With tiling the basement server room this month, I took the opportunity to build a new desk that's capable of easily handling six monitors while allowing for a better layout and more organization than before. Here are some details on building a butcher block wooden computer desk.
For managing the 60+ systems down there plus interacting with any PCs manually, working on ARM SBCs / developer boards, and similar situations, I had a few of these sub-$100 glass desks that I've been using for many years. Those glass desks continue to work out well for a cheap, L-shaped glass desk, but I wanted to make something more industrial to better handle the weight of being able to run many monitors off a single desk while not running into any problems. After all these years, you can still find these glass desks for just over $90 on Amazon where they are now up to 3,100 customer reviews with a 4.5-star rating. The benefit of moving to this heavier duty desk would also allow me to save space in the server room too by not having all of these glass desks around.
The plan I ended up going for was doing a butcher block countertop over some cabinets. It was cheaper than buying a really reliable wooden desk, allowed me to customize it as desired, and was fun along the way.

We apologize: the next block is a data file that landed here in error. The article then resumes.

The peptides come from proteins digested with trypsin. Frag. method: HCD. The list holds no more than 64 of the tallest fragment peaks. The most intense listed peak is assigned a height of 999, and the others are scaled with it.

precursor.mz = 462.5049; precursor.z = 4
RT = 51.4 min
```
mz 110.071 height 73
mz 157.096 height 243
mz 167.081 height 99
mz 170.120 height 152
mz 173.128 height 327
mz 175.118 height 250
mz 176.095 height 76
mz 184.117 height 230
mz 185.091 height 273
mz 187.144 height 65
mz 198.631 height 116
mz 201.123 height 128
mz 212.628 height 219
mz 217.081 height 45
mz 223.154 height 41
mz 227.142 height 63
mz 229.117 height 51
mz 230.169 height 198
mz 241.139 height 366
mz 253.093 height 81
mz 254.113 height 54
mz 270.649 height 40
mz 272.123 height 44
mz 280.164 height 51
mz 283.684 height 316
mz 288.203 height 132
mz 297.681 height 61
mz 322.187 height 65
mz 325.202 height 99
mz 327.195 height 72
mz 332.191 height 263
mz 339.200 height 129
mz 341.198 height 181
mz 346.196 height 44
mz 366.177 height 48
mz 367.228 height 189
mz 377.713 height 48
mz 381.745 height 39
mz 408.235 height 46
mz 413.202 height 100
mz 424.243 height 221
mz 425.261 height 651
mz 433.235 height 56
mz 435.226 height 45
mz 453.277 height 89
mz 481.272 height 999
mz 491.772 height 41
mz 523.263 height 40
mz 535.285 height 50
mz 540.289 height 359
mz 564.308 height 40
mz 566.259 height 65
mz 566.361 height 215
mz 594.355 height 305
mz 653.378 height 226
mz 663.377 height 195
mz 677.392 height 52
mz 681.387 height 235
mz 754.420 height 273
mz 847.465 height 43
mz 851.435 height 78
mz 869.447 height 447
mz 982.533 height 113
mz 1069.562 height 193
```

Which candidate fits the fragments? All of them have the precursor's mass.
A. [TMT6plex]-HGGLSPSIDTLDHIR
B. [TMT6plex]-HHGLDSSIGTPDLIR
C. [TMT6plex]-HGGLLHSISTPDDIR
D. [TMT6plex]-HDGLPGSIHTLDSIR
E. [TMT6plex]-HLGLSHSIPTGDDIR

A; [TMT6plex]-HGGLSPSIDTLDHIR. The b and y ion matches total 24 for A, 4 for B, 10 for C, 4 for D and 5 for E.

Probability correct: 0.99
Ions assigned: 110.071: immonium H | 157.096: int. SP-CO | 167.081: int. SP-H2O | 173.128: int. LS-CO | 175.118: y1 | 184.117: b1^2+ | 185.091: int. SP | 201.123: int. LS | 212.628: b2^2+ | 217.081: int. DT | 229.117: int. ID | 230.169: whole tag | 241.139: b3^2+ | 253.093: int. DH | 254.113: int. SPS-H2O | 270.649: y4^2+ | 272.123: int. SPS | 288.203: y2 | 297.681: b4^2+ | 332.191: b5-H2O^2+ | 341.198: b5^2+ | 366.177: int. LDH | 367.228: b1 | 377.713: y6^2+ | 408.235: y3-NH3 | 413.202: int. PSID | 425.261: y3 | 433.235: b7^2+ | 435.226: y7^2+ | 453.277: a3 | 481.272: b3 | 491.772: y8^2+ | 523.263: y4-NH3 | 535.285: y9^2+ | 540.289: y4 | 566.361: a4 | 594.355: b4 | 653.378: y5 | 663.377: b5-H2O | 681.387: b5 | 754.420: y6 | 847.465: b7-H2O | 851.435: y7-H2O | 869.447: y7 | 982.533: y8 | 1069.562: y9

Much better than before! Saves space and is much better laid out, the wife is happy with it too and is easier for her to clean the server room. I'm still finalizing the layout of some things and wiring everything back up in the server room, but this is where things are at today.
The main desk is an eight foot long slab of butcher block made from birch tree. Getting it unfinished is the way to go to save on cost and being able to finish it as desired.
Prior to staining it, I drilled a pair of 2-inch holes on each end of the desk for routing cables. In the center I also drilled a six-inch semi-circle. That larger circle was for being able to handle the monitor mount in the center that can withstand four displays. Plus that hole is still large enough for being able to route some cables from behind. The quad monitor LCD stand and dual monitor LCD stand I am using were the wonderful yet cheap Tyke Supply stands. The single monitor arm was the SilverStone Arm One.